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Why do more women struggle with insomnia than men?

Research shows that insomnia is 40% more prevalent among women

An illustration for women and insomnia.
Research shows that insomnia is 40% more prevalent among women
Illustration by Zoe Peterson, Deseret News

Sleeping is an essential part of our lives. It helps us recharge for the next day. Research in this area has helped understand various sleep disorders.

But most research has dodged the question of how different women’s sleep patterns are compared to men.

Why is insomnia more common in women?

The National Sleep Foundation survey, one of the first surveys in this field, found that 46% of women reported troubles with sleep almost every night. Other studies also conclude that insomnia is 40% more prevalent among women.

A prominent reason for this difference is biological, where hormone production during pregnancy, postpartum, menopause and menstruation changes. But social and cultural reasons, like work and family, also play a role, according to the survey.

Gender and sleep

Gender differences have important scientific consequences. For instance, almost a decade ago, the Food and Drug Administration reduced the recommended dose of zolpidem, a drug similar to Ambien, by half for women to treat insomnia. This came after the discovery that women metabolized the drug much slower than men — which led to gender-specific guidelines.

“It was important to raise the issue of sex differences — which is biological differences between women and men — to point out that there are differences in sleep in both the sexes,” said Dr. Monica Mallampalli, the senior scientific adviser for Healthywomen.org and a board member for Alliance of Sleep Apnea Partners.

For example, obstructive sleep apnea, a sleep disorder in which breathing repeatedly stops and starts, is typically found in men. But women also experience it, Mallampalli explained.

“Usually, they’re misdiagnosed or undiagnosed, and the symptoms that they present are very different than what a typical man would present,” she said, adding, “it’s also mostly hormonal.” Fibromyalgia, a condition that causes pain all over the body, has also been linked to insomnia, peaking at puberty and menopause for women, both periods of hormonal change.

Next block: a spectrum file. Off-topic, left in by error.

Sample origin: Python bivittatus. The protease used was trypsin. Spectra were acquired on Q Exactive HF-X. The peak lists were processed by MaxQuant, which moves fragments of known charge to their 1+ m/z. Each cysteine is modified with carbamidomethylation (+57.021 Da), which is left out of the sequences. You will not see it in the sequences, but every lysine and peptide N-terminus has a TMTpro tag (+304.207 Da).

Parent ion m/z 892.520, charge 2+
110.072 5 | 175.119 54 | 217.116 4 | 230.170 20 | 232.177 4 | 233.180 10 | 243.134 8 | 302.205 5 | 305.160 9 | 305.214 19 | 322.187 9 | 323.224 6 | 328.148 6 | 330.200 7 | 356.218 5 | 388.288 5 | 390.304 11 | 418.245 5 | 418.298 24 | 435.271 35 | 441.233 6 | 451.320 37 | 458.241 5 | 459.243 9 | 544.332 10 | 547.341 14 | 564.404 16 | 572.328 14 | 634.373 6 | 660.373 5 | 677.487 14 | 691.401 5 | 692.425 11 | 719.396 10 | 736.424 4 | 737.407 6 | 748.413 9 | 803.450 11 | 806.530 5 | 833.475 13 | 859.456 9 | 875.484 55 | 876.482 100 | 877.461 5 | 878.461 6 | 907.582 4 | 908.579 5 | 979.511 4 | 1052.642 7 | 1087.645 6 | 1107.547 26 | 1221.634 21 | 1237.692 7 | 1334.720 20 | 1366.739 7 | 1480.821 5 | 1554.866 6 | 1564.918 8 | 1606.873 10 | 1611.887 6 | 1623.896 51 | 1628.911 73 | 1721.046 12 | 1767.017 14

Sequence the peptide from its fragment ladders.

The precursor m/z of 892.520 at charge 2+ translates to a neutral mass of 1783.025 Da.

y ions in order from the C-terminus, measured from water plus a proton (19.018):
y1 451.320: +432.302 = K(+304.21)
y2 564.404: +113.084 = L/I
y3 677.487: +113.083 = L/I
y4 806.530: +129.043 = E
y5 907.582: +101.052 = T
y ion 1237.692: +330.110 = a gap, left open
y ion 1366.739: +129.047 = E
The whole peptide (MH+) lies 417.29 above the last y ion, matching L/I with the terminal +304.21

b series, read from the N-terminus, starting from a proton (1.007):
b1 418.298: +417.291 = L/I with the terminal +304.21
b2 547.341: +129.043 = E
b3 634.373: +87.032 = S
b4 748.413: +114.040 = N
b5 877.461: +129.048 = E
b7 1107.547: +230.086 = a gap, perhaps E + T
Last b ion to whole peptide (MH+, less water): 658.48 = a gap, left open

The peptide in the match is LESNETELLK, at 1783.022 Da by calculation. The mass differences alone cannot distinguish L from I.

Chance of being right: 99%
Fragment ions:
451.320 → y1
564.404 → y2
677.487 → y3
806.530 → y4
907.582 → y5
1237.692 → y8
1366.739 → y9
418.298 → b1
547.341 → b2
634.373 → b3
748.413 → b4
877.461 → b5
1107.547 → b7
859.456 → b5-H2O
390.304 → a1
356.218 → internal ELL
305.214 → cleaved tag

What are the types of sleep problems women face?

1. Depression, anxiety and stress

Sleep is often tied to mental health and women are proven to be more likely to suffer through depression and anxiety. Studies show that women are more likely to ruminate about their concerns which can hamper their ability to fall asleep or go back to sleep.

2. Pregnancy

According to a study, around 30% of women say they rarely sleep and more than 50% have insomnia-like symptoms. Neck and back pain paired with difficulty finding a comfortable sleeping position can disturb the quality of sleep. These problems can persist after childbirth.

3. Obstructive sleep apnea

Women with sleeping problems like obstructive sleep apnea are less likely to be referred to specialized sleep clinics, according to a study on gender bias in sleep disorder diagnosis. Mallampalli explained, obstructive sleep apnea is often underdiagnosed in women.

4. Restless leg syndrome

This syndrome creates a strong under to move limbs, especially legs, when lying down. Restless leg syndrome is also more common in men than women. Mallampalli adds that this syndrome is commonly seen in pregnant women.

How do you improve your quality of sleep?

Environmental stimuli such as a bright light in the bedroom, traffic noises, music, television, room temperature, pets and bedpartners can all affect sleep. The Society for Women’s Health Research created a Women & Sleep guide which suggests darkening rooms with blackout shades and drapes, turning off electronics in the room and double-paning windows for noise cancellation.

Earplugs, eye masks and white noise machines are also extremely helpful. Caffeine and electronic gadgets should be avoided at night time, as well as stimuli like nicotine and alcohol, according to researchers.

Mallampalli, who was involved in creating this guide, believes that by spreading awareness, more women will be able to advocate for themselves and ask their physical care physicians about sleep health. And this is how a change can begin.